Could face shields be just as — or even more — effective than face masks?
The transmission mechanisms of respiratory viruses are a surprisingly heated topic in the scientific literature, and there are still many details we don’t yet understand about how these pathogens get passed from one person to the other.
The evidence regarding the effectiveness of protective face gear (masks and shields) is also incomplete. However, especially in recent times, there has been a surge of studies showing that when worn adequately, face masks can offer some protection against respiratory viruses. Even improvised, cloth masks can offer protection and can be used to effectively curb the spread of viruses such as SARS-CoV-2.
But what about face shields?
The need for speed — in producing and distributing PPE
It’s been almost two months since Italy announced a nationwide quarantine lockdown. Not long afterward, almost all of Europe retreated in a lockdown meant to reduce the transmission of COVID-19. California became the first US state to issue a stay-at-home order in response to the evolving coronavirus disease 2019 (COVID-19) pandemic, quickly realizing that without the capacity for mass-testing and contact-tracing, the disease would spread like wildfire.
Now, although the capacity for testing isn’t even close to what is needed, several US states are already craving to reopen the economy as quickly as possible.
So far, the best containment and mitigation strategies seem to be those deployed in South Korea and Hong Kong — rapidly expanding health infrastructure and production of personal protective equipment (PPE), and making sure that a substantial part of the population is tested and wears protective gear. Initial suppression is also not sufficient: we’ve seen in the case of Singapore that even if everything is done right in the first phase, without sufficient testing and contact tracing, there will be subsequent waves of infection.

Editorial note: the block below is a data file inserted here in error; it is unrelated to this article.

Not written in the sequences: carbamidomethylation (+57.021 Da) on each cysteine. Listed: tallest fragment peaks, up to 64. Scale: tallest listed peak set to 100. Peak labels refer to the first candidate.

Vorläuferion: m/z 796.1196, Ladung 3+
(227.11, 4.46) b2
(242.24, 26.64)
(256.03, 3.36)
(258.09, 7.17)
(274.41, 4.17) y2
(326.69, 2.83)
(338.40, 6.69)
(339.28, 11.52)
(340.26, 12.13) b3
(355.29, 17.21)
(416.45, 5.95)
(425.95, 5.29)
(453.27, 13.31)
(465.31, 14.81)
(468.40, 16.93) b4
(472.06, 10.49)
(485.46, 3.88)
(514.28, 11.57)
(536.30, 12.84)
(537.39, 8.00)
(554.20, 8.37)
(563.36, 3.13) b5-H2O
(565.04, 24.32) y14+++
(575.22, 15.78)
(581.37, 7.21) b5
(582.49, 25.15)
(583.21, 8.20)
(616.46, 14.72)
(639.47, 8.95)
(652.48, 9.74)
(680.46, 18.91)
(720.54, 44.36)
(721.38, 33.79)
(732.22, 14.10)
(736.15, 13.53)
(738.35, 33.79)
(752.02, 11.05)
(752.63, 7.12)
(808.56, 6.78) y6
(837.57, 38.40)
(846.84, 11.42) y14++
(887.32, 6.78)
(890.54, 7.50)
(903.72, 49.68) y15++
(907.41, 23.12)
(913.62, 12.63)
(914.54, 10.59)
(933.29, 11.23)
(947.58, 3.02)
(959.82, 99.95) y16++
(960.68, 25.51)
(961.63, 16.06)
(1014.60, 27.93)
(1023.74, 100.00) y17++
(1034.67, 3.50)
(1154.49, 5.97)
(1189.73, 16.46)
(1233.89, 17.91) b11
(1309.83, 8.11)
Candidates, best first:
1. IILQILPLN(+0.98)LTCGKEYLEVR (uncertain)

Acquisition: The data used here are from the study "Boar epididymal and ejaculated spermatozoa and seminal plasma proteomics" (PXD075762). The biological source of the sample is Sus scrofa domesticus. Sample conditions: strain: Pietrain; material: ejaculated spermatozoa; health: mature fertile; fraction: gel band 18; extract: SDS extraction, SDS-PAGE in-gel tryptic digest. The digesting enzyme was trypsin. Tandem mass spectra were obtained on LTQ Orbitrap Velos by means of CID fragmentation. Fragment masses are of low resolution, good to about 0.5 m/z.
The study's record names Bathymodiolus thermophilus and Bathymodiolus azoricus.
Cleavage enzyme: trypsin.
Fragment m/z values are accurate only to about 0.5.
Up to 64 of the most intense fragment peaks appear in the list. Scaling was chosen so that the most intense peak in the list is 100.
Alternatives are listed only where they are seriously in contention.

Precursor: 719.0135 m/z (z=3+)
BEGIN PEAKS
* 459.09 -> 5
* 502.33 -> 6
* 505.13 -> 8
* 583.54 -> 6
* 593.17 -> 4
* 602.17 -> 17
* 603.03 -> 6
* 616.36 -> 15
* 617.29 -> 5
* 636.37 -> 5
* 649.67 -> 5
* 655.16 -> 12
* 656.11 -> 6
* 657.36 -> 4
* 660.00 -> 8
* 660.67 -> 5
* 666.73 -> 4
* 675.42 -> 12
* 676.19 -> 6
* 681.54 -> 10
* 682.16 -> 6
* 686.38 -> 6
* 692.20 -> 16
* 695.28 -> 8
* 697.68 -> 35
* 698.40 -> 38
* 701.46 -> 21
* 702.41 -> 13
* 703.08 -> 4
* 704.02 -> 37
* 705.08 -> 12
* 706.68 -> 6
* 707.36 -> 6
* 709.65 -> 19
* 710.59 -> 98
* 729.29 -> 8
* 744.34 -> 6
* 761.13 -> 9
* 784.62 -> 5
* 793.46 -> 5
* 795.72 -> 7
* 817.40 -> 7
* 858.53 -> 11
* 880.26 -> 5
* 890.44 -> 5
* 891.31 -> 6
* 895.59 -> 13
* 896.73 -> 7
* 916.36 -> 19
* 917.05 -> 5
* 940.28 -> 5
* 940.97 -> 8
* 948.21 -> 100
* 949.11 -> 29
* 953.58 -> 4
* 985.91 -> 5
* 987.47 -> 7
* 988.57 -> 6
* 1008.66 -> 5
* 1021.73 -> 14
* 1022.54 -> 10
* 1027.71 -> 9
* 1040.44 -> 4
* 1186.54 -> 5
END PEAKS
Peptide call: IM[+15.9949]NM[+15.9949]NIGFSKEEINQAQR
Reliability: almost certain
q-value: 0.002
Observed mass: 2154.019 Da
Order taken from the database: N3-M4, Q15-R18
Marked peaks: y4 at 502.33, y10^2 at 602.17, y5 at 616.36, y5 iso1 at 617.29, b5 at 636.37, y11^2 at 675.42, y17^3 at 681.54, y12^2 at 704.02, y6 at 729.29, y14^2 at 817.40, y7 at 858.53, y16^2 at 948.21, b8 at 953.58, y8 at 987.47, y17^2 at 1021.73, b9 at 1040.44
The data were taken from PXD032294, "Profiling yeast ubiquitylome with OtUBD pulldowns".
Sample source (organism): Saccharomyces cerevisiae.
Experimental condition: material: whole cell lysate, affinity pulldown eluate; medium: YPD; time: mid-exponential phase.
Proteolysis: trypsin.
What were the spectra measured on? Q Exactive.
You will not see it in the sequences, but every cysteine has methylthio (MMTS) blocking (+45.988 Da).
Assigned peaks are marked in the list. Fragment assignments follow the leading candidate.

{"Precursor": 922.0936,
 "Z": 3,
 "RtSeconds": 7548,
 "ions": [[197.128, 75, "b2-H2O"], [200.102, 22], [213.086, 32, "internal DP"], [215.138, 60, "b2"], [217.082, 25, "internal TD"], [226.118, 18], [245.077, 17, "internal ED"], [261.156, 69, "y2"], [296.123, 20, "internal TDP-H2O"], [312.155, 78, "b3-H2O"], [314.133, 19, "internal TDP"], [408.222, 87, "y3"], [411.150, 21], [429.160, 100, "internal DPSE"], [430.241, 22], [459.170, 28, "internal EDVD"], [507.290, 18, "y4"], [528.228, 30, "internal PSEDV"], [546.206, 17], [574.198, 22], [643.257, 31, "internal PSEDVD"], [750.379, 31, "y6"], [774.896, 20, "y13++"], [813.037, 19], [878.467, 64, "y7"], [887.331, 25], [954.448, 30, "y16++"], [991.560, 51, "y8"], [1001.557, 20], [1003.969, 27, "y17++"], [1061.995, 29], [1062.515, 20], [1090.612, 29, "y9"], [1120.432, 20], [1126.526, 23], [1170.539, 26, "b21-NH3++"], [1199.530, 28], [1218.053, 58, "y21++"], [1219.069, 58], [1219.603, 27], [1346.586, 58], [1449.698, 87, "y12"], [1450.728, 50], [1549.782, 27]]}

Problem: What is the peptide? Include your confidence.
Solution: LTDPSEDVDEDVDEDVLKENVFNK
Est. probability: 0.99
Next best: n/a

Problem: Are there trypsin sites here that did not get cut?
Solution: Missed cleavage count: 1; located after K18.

At the moment, most countries (including the US) don’t have the testing and contact tracing capacity. This means that if we want to ease up on the lockdown and distancing measures, widespread PPE is one of our best allies to limit the spread of the virus.
Face masks and face shields
We’ve written extensively about face masks in the past few weeks. Initially, the guidance advised against using face masks, this being motivated in large part by a fear of shortage where it mattered most: for health workers. The evidence is also somewhat unclear — we know that face masks offer some protection, but it’s still unclear just how much, and doctors are reluctant to make guidance on incomplete evidence.
But as the weight of evidence leaned more and more in the favor of using face masks, and as cloth masks don’t risk producing shortages, the guidance quickly shifted. Already, several states are enforcing the use of face masks in crowded areas or where social distancing can’t be ensured.
But comparatively little has been discussed about face shields.